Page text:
GUNMEN SHUT DOWN ALBANIAN TRANSMITTER

Unidentified gunmen shot at a television transmitter in an isolated mountainous border region near Kukes on 9 March, cutting off power supplies to the facility, "Shekulli" reported. The transmitter's signal reaches southern Kosovo and three northern districts of Albania. Elsewhere, Albanian border guards in the region opposite the Yugoslav town of Djakovica said unidentified men crossed into Albania from Yugoslavia on 6 March and filmed the border area for some two hours. The guards added that they did not challenge the intruders in an effort to avoid an armed clash. And in Tirana, the leadership of the opposition Democratic Party voted to end the party's boycott of the parliament to show national solidarity in the face of the Kosovo crisis. FS

WAS BOMB TARGETED AT PYRAMID INVESTIGATORS?

A powerful bomb badly damaged the VEVE business center in central Tirana on 7 March and shattered the windows of the nearby National Museum. The VEVE building is owned by ethnic Albanian Croatian businessman Vebi Velia and houses many well-known companies, including Deloitte & Touche, which is investigating the collapsed pyramid schemes. FS

ROMANIAN PRESIDENT MEETS DEMOCRATIC PARTY LEADERS

Emil Constantinescu on 9 March told leaders of the Democratic Party that their recent statement on the urgent need to relaunch economic reforms and restructure the economy was "fully acceptable." Democratic leader Petre Roman said the declaration also included the demand that reforms be launched by "another cabinet." Representatives of the Party of Social Democracy in Romania said after meeting with Prime Minister Victor Ciorbea that the party is "unlikely" to support the cabinet's draft budget, RFE/RL's Bucharest bureau reported. In other news, three extra- parliamentary parties on 9 March announced that they will merge to form the Romanian National Party, which is to be "centrist neo-liberal." The three formations are the Democratic Agrarian, New Romania, and Christian Liberal Parties. MS

ROMANIAN FORMER SPY CHIEF ON YUGOSLAV EMBARGO

Virgil Magureanu, the former director of the Romanian Intelligence Service, has denied media reports that he said at a 7 March press conference that Nicolae Vacaroiu government's had approved fuel deliveries to Serbia in violation of UN sanctions. But an RFE/RL correspondent who attended the press conference in Oradea has provided RFE/RL's Romanian Service with tapes proving the accuracy of the media reports. Magureanu said that the decision to send 8,000 tons of gasoline and almost 40,000 tons of diesel fuel to Serbia was approved by the Supreme Defense Council, at the time headed by former President Ion Iliescu. He claimed that "international authorities, including the UN," had agreed to the deliveries. MS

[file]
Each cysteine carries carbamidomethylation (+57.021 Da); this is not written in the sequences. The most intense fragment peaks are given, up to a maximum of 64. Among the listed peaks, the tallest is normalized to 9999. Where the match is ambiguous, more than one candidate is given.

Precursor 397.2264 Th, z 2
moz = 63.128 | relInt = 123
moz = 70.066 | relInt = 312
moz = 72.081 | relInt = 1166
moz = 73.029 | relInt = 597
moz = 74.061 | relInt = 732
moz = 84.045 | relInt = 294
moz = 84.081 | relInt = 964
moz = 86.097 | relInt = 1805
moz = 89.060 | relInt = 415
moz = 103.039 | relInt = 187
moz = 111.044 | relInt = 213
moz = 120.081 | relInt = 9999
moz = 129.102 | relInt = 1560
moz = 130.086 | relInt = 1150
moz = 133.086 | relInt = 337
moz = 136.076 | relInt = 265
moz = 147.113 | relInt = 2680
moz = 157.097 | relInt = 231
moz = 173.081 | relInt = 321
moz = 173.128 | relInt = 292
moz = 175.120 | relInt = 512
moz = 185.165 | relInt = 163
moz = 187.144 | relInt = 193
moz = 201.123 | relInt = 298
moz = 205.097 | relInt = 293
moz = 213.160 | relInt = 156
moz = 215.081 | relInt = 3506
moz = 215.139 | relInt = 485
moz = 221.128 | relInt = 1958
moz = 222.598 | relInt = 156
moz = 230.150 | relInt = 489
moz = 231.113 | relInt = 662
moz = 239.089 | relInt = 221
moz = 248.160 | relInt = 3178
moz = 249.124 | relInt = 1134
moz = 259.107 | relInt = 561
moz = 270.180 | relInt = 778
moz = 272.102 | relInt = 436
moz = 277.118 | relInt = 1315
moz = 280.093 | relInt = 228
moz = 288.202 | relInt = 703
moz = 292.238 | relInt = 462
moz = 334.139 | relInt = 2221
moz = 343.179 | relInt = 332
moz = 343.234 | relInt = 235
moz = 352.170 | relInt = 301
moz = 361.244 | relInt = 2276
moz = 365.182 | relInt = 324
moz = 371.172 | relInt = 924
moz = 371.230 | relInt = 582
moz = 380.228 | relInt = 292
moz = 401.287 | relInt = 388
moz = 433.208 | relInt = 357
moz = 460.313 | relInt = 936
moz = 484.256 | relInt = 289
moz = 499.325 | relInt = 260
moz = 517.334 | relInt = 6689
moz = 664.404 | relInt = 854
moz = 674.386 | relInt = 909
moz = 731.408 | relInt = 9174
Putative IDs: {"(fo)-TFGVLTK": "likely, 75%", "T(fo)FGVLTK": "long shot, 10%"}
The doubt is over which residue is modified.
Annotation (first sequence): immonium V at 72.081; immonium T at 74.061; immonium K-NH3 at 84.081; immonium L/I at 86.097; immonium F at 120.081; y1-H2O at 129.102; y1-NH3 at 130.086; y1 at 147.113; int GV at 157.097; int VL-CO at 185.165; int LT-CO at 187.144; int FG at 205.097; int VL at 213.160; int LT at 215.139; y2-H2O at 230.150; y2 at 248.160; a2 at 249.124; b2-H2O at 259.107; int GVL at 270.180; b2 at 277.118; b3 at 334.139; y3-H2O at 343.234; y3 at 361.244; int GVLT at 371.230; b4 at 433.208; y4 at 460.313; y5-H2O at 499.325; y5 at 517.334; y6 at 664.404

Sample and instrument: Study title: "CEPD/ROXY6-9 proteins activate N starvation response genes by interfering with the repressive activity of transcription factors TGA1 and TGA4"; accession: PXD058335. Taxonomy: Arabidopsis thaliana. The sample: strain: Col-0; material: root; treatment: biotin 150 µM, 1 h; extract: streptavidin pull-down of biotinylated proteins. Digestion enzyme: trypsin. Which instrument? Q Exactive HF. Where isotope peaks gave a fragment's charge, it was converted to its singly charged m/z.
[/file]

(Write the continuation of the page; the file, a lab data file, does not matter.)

LUCINSCHI CLARIFIES STANCE ON RATIFYING TREATY WITH RUSSIA...

The presidential office on 9 March said Petru Lucinschi has never asked Russian Foreign Minister Yevgenii Primakov to delay State Duma debates on the ratification of the basic treaty signed in 1990, RFE/RL's Chisinau bureau reported. The office said Primakov had suggested in a message to Lucinschi that before the Duma debates ratification of that treaty, the Moldovan parliament adopt a resolution saying the implementation of the provisions of the basic treaty will take into account the May 1997 memorandum signed with the Transdniester separatists. The office said Lucinschi had replied that the Moldovan parliament's prerogatives have been curtailed by the recent Constitutional Court decision on the upcoming elections. He added that Moldova insists the Duma "unconditionally ratify the treaty." MS